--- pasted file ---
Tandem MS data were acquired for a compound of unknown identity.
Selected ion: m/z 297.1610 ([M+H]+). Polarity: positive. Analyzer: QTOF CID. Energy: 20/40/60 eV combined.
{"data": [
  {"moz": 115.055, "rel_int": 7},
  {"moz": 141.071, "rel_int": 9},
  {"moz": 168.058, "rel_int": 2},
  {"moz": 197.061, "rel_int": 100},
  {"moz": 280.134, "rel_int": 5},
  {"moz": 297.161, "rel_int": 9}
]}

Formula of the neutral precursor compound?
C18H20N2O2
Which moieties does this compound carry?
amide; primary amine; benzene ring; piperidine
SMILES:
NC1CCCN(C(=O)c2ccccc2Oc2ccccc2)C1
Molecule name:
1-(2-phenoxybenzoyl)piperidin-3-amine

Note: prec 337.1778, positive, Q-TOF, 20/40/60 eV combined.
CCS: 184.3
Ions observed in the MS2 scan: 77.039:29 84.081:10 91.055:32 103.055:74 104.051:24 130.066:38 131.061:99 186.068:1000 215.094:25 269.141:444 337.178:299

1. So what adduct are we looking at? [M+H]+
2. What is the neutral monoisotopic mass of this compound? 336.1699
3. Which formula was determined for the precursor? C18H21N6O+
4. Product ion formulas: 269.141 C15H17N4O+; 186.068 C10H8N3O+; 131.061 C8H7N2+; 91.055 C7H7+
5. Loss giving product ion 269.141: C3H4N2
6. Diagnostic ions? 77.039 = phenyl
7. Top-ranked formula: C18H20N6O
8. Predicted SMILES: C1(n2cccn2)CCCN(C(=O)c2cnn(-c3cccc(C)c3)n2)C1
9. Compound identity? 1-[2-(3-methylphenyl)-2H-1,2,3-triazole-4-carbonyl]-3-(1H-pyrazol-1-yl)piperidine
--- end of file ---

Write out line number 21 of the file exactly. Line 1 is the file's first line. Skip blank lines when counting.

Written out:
Ions observed in the MS2 scan: 77.039:29 84.081:10 91.055:32 103.055:74 104.051:24 130.066:38 131.061:99 186.068:1000 215.094:25 269.141:444 337.178:299